THE UK Government is behaving like a “dictatorship” on constitutional matters, Michael Russell has claimed, as he called for equality in relations between the four parts of the United Kingdom post-Brexit.

Giving evidence to the Commons Scottish Affairs Committee on intergovernmental relations, the SNP Government’s Constitutional Relations Secretary told MPs Nicola Sturgeon was once told she "simply wasn't bright enough to understand how good [Theresa May's Brexit] deal was" in a meeting with the Prime Minister.

Mr Russell, who described ministerial relations between London and Edinburgh as “poor,” recalled one meeting he had attended between the First Minister and Mrs May, saying: "What we actually heard was an explanation of why we simply weren't bright enough to understand how good her deal was. Obviously, she wasn't either because her deal changed.

“I must be honest about this, the Prime Minister is not a person who seems willing to listen to what the devolved administrations want to say, still less to compromise as a result of that."

The Scottish minister explained how the “weight of Brexit” was too heavy to bear for the current intergovernmental architecture, which needed to change.

He said: “The change needs to be focused on a relationship of equality if we are to function properly,” pointing out that, after Mrs May’s dash to Strasbourg on Monday for Brexit talks, Arlene Foster, the DUP leader, was briefed on the meeting with Jean-Claude Juncker, the European Commission President, but the First Minister was not.

He argued that under the devolved settlement there was no hierarchy of governments; each one had a defined role. But he noted: “There is a hierarchy of parliaments and that is because Westminster regards itself as sovereign. That centre cannot hold…It is no longer relevant in these circumstances. I want an equality; that is best achieved by independence.”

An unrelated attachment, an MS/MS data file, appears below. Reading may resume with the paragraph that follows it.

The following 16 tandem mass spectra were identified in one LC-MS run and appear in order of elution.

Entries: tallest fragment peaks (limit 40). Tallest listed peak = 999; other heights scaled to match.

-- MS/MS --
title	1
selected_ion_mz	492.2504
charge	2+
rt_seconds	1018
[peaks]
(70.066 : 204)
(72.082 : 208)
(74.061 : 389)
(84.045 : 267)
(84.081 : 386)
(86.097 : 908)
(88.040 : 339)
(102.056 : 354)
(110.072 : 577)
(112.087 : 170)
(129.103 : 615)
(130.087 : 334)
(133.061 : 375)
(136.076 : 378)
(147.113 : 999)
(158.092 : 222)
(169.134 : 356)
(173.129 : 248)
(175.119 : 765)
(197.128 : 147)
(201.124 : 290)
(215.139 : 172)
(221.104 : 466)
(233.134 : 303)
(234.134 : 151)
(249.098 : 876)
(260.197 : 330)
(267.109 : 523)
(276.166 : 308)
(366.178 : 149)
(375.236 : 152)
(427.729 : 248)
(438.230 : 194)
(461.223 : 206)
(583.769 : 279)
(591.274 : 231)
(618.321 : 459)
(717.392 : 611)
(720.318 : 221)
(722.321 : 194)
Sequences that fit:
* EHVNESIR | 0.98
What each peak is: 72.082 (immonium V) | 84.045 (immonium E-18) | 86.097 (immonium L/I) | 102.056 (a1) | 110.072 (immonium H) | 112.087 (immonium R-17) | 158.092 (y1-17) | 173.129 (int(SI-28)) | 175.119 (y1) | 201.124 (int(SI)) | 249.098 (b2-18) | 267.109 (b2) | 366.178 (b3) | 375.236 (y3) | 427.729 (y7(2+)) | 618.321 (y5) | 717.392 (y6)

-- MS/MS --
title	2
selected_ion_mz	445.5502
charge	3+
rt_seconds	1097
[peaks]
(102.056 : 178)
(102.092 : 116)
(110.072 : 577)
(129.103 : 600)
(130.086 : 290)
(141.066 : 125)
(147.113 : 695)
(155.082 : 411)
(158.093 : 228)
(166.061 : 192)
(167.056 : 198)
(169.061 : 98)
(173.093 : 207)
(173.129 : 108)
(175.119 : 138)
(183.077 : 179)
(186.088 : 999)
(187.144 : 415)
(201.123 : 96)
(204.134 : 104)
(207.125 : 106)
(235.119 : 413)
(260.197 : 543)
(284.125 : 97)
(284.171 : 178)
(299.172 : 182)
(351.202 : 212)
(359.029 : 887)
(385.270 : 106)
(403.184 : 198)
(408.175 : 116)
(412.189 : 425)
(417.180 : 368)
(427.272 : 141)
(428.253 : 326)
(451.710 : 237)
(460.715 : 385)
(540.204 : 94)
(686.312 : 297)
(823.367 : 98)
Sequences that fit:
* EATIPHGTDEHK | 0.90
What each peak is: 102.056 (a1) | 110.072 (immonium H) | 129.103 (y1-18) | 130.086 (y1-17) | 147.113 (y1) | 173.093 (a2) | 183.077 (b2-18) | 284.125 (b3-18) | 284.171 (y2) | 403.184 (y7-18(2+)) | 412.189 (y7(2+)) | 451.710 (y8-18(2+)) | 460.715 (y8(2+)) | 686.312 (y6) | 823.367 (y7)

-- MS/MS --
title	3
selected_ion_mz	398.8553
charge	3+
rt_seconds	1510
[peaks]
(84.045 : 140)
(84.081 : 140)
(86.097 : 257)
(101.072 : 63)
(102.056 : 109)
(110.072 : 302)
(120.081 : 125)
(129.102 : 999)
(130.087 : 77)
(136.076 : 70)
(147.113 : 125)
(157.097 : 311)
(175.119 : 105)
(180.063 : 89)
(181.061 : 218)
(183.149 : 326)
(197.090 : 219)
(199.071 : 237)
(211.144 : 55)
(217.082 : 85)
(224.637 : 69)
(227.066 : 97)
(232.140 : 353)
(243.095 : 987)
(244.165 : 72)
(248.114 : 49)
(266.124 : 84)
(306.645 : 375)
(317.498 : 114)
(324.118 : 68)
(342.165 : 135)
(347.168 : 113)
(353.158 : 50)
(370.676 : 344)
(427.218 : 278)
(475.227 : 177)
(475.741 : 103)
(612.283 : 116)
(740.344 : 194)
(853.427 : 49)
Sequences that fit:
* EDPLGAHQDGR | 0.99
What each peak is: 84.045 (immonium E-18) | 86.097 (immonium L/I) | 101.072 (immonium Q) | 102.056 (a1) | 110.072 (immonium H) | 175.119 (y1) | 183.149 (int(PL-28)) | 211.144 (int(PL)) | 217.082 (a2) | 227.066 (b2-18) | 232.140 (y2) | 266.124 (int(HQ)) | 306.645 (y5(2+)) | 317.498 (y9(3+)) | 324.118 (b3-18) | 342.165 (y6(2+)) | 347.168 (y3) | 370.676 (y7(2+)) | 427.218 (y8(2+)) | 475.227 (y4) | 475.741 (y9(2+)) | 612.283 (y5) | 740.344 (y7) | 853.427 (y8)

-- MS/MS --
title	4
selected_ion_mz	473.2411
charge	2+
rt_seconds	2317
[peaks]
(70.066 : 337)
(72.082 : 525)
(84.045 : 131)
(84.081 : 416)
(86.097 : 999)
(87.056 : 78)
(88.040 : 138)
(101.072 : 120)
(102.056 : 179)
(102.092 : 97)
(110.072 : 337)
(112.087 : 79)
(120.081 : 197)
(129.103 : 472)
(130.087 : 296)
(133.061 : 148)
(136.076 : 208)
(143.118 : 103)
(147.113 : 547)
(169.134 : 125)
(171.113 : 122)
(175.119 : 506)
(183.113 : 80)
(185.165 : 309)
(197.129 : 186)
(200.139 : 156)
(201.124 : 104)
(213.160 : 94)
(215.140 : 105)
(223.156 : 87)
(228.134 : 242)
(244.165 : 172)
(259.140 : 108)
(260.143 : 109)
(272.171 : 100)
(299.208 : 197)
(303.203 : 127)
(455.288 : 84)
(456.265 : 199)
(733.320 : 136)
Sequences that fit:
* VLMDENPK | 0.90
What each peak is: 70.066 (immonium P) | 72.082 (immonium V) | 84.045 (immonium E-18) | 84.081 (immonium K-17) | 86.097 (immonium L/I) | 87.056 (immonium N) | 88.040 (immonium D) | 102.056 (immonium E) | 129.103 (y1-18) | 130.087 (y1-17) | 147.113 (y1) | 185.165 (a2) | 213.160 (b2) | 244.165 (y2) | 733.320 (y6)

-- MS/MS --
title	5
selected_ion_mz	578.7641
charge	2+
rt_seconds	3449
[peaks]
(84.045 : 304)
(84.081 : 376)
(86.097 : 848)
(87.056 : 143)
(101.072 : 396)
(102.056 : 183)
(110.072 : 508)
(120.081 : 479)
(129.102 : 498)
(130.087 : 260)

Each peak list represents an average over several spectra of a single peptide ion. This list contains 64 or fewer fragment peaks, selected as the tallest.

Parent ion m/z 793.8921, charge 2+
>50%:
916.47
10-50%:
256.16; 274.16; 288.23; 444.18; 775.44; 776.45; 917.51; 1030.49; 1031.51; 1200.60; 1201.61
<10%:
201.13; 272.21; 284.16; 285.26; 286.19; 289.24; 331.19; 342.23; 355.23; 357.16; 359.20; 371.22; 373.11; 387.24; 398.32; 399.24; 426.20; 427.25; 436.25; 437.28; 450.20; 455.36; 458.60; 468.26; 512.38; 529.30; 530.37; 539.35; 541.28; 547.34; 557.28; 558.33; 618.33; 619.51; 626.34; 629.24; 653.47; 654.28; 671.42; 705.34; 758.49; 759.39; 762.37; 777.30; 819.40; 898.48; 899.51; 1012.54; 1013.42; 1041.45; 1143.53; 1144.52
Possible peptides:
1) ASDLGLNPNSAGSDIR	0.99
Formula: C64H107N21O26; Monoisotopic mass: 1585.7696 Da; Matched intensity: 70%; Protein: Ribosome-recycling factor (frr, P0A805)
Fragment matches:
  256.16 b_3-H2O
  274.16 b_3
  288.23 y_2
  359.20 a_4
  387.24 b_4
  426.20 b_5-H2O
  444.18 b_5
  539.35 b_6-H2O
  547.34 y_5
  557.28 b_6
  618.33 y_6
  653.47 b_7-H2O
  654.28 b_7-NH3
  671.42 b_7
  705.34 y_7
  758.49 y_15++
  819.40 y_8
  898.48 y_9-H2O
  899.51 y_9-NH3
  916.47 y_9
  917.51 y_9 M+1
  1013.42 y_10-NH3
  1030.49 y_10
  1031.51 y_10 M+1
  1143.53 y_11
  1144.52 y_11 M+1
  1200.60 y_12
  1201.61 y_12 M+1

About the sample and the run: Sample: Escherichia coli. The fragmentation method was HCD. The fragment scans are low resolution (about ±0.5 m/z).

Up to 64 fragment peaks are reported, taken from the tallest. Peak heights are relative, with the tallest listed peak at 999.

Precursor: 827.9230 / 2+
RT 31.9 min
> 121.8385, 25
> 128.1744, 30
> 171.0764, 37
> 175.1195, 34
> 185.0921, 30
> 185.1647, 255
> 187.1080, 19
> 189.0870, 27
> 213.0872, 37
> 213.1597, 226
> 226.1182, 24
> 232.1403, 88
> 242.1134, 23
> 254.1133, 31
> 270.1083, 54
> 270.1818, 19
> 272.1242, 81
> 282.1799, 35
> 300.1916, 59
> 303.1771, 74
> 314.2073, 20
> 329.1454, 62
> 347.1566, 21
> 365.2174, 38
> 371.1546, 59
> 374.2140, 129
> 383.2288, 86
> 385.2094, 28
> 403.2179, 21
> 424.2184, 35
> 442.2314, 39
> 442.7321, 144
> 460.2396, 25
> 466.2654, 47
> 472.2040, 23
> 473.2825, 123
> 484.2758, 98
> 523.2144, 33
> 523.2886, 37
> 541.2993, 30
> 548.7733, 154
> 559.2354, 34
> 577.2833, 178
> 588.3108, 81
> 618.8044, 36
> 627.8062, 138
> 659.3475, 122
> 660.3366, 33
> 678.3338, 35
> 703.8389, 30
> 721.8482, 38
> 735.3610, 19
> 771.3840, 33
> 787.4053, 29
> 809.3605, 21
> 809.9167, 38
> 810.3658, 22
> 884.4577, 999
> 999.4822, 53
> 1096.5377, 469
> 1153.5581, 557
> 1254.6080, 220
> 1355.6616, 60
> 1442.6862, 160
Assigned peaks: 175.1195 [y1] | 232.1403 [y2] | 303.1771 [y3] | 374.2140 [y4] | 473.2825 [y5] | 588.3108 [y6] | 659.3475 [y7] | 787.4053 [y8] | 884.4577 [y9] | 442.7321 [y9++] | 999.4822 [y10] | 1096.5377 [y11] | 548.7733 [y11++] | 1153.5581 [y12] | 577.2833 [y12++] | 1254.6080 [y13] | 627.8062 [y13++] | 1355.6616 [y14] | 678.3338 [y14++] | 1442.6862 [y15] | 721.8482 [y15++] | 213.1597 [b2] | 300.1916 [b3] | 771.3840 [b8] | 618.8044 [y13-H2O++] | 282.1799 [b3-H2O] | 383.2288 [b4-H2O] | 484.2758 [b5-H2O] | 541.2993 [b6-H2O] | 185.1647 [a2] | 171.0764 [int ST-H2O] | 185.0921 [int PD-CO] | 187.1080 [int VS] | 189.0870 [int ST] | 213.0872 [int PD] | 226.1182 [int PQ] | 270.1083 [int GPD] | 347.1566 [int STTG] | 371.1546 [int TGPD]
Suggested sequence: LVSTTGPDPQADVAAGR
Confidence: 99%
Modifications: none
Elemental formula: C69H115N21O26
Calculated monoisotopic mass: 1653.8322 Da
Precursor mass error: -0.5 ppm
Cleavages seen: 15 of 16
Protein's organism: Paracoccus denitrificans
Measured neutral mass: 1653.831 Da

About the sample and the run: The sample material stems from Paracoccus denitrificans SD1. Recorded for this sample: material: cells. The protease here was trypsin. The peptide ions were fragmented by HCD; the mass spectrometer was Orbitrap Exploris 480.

Mr Russell said a better system would have to be based on a statutory structure where the component parts respected each other, were able to work together, had equal opportunities and an equal say as well as a dispute resolution. “Given the sovereignty of Parliament runs against that, then something will have to give,” insisted the Argyll and Bute MSP.

He was also questioned about the relevance of the role of Scottish Secretary, saying he did “not see what the purpose is; I don't think the role has any function at all".

The Scottish minister insisted the Scotland Office was "not relevant to what we're doing” and was an “appendage from a past settlement that is no longer necessary".

Mr Russell claimed Brexit had changed everything and that for Scotland it might come down to a final choice between “Brexit Britain and an independent Scotland”.

After the meeting, he attacked the “rude words” of Jeremy Hunt, the Foreign Secretary, who dismissed out of hand the notion of a second independence referendum. “We’re not going to accept that type of dialogue,” insisted the Constitutional Relations Secretary.

But asked, given the PM had set her face so strongly against facilitating another independence poll, what the Scottish Government could do practically and if it was not simply blowing in the wind, Mr Russell replied: “Watch this space. I don’t accept the right of the UK Government to operate as if it is a dictatorship and I won’t accept that.”

Meanwhile, a senior Whitehall source stressed: "The Prime Minister has always treated the First Minister with the utmost respect and to suggest otherwise is categorically untrue."

A UK Government spokesman said: "The Secretary of State for Scotland and his office play a vital role in ensuring Scotland's voice is heard at the heart of Whitehall, and that the UK Government's responsibilities and activities in Scotland are fully understood."